Leading article: A prison that stains US moral authority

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The barbed wire fences of Guantanamo's infamous Camp X-Ray have been reclaimed by tropical vegetation and the detainees have been released from their steel shackles. But, as our series of special reports this week highlights, there are still 176 men held in custody in open defiance of the rule of law at the US naval base in Cuba where they have little hope of release. Their continuing detention, eight months after Barack Obama's self-imposed deadline for closing the camps, is an ongoing affront to international law and critically weakens America's moral authority.

That authority was further undermined this week when the US administration resumed the hearings of the discredited military commissions which ensure American soldiers, sailors and airmen sit in judgment on those accused of war crimes against America. The first case to be tried under the new commissions is that of child soldier Omar Khadr, who was 15 years old when he was accused of throwing a grenade which killed a US serviceman in Afghanistan in 2002. Mr Khadr's trial has been condemned by Human Rights Watch and Amnesty International, who stress that it is America which has led the world in recognising that children caught in war zones in Africa must be treated as victims and not combatants.

The Khadr case serves only to confirm the alternative legal universe in which Guantanamo exists. Long after its founding fathers were ejected from office, the prison camp continues to defy both the will of a president and the condemnation of the world. President Obama appears powerless as he watches his administration being sucked into a legal black hole. He has done nothing to stop government lawyers continuing to defend America's right to imprison men for eight years without charge or trial by arguing that the US remains in a state of war with al-Qa'ida and the Taliban.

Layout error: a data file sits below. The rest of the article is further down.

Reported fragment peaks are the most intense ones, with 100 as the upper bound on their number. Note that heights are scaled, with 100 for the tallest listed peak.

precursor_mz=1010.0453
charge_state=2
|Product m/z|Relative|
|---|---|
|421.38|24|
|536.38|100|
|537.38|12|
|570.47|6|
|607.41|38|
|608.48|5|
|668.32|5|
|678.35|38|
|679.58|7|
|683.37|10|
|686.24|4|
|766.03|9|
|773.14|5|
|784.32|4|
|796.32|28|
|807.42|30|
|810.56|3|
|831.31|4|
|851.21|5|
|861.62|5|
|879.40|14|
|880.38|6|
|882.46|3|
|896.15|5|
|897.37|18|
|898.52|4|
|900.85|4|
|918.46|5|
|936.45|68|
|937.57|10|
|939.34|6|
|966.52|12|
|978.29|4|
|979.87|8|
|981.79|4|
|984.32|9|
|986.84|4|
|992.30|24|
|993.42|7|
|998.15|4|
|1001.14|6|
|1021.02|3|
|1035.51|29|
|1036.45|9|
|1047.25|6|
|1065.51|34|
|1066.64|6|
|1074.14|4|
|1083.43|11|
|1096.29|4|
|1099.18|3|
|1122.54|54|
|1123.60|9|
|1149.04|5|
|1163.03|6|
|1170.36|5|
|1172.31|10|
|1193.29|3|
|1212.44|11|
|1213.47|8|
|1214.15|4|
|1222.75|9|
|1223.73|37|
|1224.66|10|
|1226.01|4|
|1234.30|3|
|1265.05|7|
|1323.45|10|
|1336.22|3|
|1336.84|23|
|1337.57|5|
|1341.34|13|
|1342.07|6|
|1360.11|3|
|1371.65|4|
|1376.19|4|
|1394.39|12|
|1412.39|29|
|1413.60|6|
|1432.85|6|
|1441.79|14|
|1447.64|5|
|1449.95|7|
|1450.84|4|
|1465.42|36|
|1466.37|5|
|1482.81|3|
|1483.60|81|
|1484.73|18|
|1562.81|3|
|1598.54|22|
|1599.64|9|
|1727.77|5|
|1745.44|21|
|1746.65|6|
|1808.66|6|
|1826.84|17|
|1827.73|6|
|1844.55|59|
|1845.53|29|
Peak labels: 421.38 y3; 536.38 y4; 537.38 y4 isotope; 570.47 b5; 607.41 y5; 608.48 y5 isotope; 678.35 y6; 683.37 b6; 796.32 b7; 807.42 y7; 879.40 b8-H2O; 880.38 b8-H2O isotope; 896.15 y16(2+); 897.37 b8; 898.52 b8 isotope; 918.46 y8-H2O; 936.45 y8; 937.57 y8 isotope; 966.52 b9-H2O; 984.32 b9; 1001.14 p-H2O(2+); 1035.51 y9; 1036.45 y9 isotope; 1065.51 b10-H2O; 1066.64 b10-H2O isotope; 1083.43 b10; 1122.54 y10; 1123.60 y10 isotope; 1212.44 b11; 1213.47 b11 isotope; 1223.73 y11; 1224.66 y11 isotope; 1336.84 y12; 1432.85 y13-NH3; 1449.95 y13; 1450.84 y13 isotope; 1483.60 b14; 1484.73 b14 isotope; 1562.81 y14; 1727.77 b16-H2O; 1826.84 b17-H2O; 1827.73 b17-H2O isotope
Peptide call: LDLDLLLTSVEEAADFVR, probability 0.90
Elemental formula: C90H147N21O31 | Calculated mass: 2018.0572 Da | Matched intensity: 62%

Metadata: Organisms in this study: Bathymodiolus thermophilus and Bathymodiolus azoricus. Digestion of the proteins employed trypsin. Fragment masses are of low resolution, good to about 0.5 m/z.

The Pentagon has said that it does not have to grant enemy combatants the right to a lawyer or access to the courts to challenge their detention. That argument was struck down by the US Supreme Court. The Obama administration now says that, while it accepts that the Geneva Conventions apply to Taliban detainees, it does not believe they are entitled to Prisoner of War status and the protections that go with it.

There is no doubt that President Obama's intention to deal with Guantanamo Bay is honestly held. Before his inauguration he said its closure would send a message to the world that America was serious about its values. But the greatest obstacle to closing the seven prison camps is not the perceived threat posed by the 176 detainees who live a relatively peaceful existence in a communal environment on the edge of the waters of the Caribbean. The greatest obstacle is the destructive politics surrounding any Guantanamo deal.

When the White House tried to implement a transfer policy by building a new prison near Chicago in Illinois, the Obama administration ran into fierce local and national opposition. First the people of Illinois raised objections, and then Congress postured to block any plan that involved the movement of prisoners to camps on American soil. The truth is that President Obama has run out of ideas and the White House has quietly given up the idea of closing Guantanamo.

Any international solution also looks doomed to fail. Mr Obama has discovered that on this issue there is little interest in saving America from its biggest human rights problem. The desperate search to find homes for the majority of detainees who have been cleared for release has run into the buffers. There is also scant prospect of even putting on trial the so-called high-value detainees held in isolation at the camp. Unless Barack Obama stands up to both Congress and US nay-sayers, Guantanamo Bay and its military commissions will remain an appalling stain on the reputation of his administration and those that follow.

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